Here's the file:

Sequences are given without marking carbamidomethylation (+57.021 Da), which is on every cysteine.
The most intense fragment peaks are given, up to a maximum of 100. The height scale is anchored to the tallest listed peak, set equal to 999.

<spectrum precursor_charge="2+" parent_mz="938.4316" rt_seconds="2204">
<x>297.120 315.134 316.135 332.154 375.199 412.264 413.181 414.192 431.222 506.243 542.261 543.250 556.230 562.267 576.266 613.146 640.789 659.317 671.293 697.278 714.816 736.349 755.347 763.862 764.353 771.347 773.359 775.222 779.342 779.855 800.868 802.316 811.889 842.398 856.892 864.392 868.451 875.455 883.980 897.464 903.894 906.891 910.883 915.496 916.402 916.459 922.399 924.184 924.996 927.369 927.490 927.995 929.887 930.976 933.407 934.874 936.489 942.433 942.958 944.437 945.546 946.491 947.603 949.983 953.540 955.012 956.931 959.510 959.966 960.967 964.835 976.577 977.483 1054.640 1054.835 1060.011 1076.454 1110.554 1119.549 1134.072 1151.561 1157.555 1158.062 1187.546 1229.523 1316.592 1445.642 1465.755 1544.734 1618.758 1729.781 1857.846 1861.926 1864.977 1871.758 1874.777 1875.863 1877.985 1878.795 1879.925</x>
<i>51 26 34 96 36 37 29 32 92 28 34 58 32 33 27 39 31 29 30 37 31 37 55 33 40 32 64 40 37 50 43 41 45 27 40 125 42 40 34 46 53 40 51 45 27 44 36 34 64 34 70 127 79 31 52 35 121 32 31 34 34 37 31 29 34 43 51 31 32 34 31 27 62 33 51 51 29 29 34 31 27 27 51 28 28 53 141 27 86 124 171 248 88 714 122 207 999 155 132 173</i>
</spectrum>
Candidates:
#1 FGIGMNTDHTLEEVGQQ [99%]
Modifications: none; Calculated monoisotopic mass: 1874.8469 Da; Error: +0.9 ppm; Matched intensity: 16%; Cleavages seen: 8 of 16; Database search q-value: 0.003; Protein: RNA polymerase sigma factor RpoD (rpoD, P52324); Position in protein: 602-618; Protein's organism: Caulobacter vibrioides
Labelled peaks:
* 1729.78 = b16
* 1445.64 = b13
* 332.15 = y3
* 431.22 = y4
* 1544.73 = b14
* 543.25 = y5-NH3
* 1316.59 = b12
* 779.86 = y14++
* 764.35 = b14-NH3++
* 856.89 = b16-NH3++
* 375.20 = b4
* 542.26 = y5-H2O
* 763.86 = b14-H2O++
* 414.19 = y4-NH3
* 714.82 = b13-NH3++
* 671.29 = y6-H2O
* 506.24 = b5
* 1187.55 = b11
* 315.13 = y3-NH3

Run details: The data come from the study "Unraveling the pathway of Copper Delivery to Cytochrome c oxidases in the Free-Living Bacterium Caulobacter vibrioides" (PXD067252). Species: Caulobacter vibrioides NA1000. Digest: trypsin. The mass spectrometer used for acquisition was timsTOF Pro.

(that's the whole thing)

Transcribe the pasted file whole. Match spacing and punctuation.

Sequences are given without marking carbamidomethylation (+57.021 Da), which is on every cysteine.
The most intense fragment peaks are given, up to a maximum of 100. The height scale is anchored to the tallest listed peak, set equal to 999.

<spectrum precursor_charge="2+" parent_mz="938.4316" rt_seconds="2204">
<x>297.120 315.134 316.135 332.154 375.199 412.264 413.181 414.192 431.222 506.243 542.261 543.250 556.230 562.267 576.266 613.146 640.789 659.317 671.293 697.278 714.816 736.349 755.347 763.862 764.353 771.347 773.359 775.222 779.342 779.855 800.868 802.316 811.889 842.398 856.892 864.392 868.451 875.455 883.980 897.464 903.894 906.891 910.883 915.496 916.402 916.459 922.399 924.184 924.996 927.369 927.490 927.995 929.887 930.976 933.407 934.874 936.489 942.433 942.958 944.437 945.546 946.491 947.603 949.983 953.540 955.012 956.931 959.510 959.966 960.967 964.835 976.577 977.483 1054.640 1054.835 1060.011 1076.454 1110.554 1119.549 1134.072 1151.561 1157.555 1158.062 1187.546 1229.523 1316.592 1445.642 1465.755 1544.734 1618.758 1729.781 1857.846 1861.926 1864.977 1871.758 1874.777 1875.863 1877.985 1878.795 1879.925</x>
<i>51 26 34 96 36 37 29 32 92 28 34 58 32 33 27 39 31 29 30 37 31 37 55 33 40 32 64 40 37 50 43 41 45 27 40 125 42 40 34 46 53 40 51 45 27 44 36 34 64 34 70 127 79 31 52 35 121 32 31 34 34 37 31 29 34 43 51 31 32 34 31 27 62 33 51 51 29 29 34 31 27 27 51 28 28 53 141 27 86 124 171 248 88 714 122 207 999 155 132 173</i>
</spectrum>
Candidates:
#1 FGIGMNTDHTLEEVGQQ [99%]
Modifications: none; Calculated monoisotopic mass: 1874.8469 Da; Error: +0.9 ppm; Matched intensity: 16%; Cleavages seen: 8 of 16; Database search q-value: 0.003; Protein: RNA polymerase sigma factor RpoD (rpoD, P52324); Position in protein: 602-618; Protein's organism: Caulobacter vibrioides
Labelled peaks:
* 1729.78 = b16
* 1445.64 = b13
* 332.15 = y3
* 431.22 = y4
* 1544.73 = b14
* 543.25 = y5-NH3
* 1316.59 = b12
* 779.86 = y14++
* 764.35 = b14-NH3++
* 856.89 = b16-NH3++
* 375.20 = b4
* 542.26 = y5-H2O
* 763.86 = b14-H2O++
* 414.19 = y4-NH3
* 714.82 = b13-NH3++
* 671.29 = y6-H2O
* 506.24 = b5
* 1187.55 = b11
* 315.13 = y3-NH3

Run details: The data come from the study "Unraveling the pathway of Copper Delivery to Cytochrome c oxidases in the Free-Living Bacterium Caulobacter vibrioides" (PXD067252). Species: Caulobacter vibrioides NA1000. Digest: trypsin. The mass spectrometer used for acquisition was timsTOF Pro.